Five Reports on Indian Child Welfare Released
Five new research reports provide a fresh look at Indian child welfare issues. Sponsored in 2000 by the National Indian Children's Alliance, a joint effort between Casey Family Programs and the National Indian Child Welfare Association (NICWA), the reports examine different facets of Indian child welfare and suggest ways to improve outcomes for Indian children and families.Child Well-Being
Charlotte Goodluck and Angela Willeto discuss the gap in literature on Native American well-being indicators and proposed the development of a Native American child data book. The authors provide a contextual overview of issues pertaining to the measurement of child well-being, including the definitions of "American Indian." They present the demographics of the American Indian/Alaskan Native population and the Native child population and evaluate the information provided in various data sources. (Native American Kids 2000: Indian Child Well-Being Indicators)Foster Care and Adoption Services
Tribes must enter into agreements with States in order to access Federal Title IV-E funds for foster care and adoption services. A study by researchers from Washington
University in St. Louis and Philliber Research Associates provides a comprehensive overview of these agreements. The researchers discovered that agreements vary widely and tend to focus on foster care maintenance payments and services. The authors also report that although tribes are limited in their options to access IV-E dollars, they have established good working relationships with their respective States. (Tribal/State Title IV-E Intergovernmental Agreements: Facilitating Tribal Access to Federal Resources)Family Preservation
Researchers from the University of Minnesota, Metropolitan State University, and the American Indian Policy Center surveyed Indian elders and tribal staff on family preservation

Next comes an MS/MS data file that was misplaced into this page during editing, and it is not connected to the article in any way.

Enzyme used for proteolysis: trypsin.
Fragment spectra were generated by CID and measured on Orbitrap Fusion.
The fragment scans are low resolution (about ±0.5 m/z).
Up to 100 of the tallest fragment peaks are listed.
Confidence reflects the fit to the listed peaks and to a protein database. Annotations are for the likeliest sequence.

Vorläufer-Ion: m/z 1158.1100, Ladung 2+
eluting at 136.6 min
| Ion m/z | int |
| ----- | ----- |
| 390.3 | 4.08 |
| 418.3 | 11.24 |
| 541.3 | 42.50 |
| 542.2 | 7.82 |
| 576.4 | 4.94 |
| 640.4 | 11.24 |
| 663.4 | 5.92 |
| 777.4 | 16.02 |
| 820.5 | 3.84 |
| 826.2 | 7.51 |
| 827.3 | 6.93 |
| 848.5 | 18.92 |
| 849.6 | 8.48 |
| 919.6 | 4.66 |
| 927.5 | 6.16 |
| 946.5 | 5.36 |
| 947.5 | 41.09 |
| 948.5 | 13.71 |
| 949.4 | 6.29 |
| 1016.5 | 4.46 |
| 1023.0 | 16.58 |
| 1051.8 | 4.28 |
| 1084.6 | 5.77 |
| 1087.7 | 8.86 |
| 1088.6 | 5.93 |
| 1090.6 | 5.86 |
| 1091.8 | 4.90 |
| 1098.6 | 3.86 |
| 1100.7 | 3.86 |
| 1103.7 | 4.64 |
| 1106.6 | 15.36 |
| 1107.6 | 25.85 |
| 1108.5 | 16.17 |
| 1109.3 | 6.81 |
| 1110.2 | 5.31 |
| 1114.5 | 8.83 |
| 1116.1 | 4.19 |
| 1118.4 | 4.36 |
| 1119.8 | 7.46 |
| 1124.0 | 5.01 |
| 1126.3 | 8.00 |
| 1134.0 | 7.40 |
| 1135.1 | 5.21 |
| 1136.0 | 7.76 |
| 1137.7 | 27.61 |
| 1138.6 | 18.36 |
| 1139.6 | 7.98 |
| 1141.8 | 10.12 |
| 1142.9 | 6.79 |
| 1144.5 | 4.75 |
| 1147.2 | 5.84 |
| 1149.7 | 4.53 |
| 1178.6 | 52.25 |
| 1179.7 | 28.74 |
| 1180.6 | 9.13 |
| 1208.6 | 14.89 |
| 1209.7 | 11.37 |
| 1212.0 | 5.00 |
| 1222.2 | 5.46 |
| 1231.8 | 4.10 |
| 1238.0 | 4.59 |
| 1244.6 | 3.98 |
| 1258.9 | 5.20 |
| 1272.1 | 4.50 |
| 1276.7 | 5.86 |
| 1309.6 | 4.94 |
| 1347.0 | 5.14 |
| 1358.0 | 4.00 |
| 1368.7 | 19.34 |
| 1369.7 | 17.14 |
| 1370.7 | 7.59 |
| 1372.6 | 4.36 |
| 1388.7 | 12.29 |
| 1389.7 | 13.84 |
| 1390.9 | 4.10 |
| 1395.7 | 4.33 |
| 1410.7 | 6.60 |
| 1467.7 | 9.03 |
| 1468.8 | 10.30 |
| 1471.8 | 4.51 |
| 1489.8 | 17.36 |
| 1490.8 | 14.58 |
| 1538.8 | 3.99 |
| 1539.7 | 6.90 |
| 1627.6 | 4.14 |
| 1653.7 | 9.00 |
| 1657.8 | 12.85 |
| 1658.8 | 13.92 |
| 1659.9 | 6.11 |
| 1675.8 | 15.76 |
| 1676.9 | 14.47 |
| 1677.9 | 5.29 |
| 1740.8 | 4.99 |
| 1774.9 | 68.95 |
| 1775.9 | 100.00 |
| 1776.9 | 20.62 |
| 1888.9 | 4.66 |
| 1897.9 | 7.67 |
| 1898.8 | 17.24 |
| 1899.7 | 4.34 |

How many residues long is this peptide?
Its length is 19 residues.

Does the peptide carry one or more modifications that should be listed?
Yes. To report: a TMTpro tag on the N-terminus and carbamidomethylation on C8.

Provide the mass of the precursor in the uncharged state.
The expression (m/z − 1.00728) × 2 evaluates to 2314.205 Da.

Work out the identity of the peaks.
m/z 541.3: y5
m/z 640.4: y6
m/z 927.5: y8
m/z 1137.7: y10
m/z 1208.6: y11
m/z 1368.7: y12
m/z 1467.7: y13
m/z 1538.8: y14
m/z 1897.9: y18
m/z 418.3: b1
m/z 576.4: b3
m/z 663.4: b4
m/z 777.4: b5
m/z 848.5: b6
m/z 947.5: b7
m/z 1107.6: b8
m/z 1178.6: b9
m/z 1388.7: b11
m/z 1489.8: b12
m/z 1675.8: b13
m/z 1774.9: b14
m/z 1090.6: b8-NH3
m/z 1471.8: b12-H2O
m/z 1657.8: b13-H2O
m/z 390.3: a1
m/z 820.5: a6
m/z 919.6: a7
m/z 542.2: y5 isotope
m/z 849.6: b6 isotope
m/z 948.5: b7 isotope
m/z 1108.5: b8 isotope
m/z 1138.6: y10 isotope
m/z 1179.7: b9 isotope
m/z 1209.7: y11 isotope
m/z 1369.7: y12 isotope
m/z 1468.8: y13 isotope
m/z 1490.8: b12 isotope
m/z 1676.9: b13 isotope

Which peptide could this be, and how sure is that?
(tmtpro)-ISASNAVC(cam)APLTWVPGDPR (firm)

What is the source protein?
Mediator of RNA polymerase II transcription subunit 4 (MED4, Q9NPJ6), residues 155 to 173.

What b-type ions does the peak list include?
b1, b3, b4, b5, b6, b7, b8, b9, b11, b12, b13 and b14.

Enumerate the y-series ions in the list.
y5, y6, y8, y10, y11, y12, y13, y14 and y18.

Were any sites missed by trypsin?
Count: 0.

to gain insight into family preservation as perceived by American Indian professionals and traditional communities. Their findings point to a need to deemphasize mainstream casework practice and emphasize Indian values and traditional practices. The report also contains a literature review on the effects of Federal policies and laws on Indian culture. (Family Preservation: Concepts in American Indian Communities)Child Abuse and Neglect
In sampling 10 percent of American Indian tribes, researcher Kathleen Earle found an underreporting of data regarding abuse and neglect of tribal children. Earle's report finds that only 61 percent of the data on child abuse and/or neglect of American Indian and Alaska Native children are reported and that tribes generally are not involved directly in data collection. Suggestions for improving collection of Indian child abuse and neglect data include developing computerized tribal data tracking systems and establishing clear guidelines regarding roles of the Federal government, States, Tribes, and State and Indian child welfare workers. (Child Abuse and Neglect: An Examination of American Indian Data)Indian Child Welfare Act
In a pilot study of compliance with the Indian Child Welfare Act, a research team from the University of North Dakota Law School and the Native American Children and Family Services Training Institute at Sitting Bull College examined cases records, interviewed county caseworkers, and conducted focus groups in nine North Dakota counties with the highest number of children in foster care. The researchers found:
* A high level of county compliance to determine if a child is a member of a Tribe or eligible for membership.
* Mixed compliance in notifying Tribes, parents, and Indian custodians regarding placement of Indian children.
* Many county workers support tribal requests for transfers of jurisdiction
, but few tribes actually made such requests.
* Substantive efforts were made to prevent out-of-home placements in more than half of cases.
preferences were not followed in more than half of placement decisions.
A key finding was that positive tribal-State relations facilitated compliance with the Act and may foster improvement in effective implementation of the Act in North Dakota. (Indian Child Welfare Act: A Pilot Study of Compliance in North Dakota)
Access the reports online at either of these two Web sites:
NICWA Research Coordinator
5100 SW Macadam Ave., Ste. 300
Portland, OR 97201
Web site: http://www.nicwa.org
Children's Bureau Express Volume 2, Number 4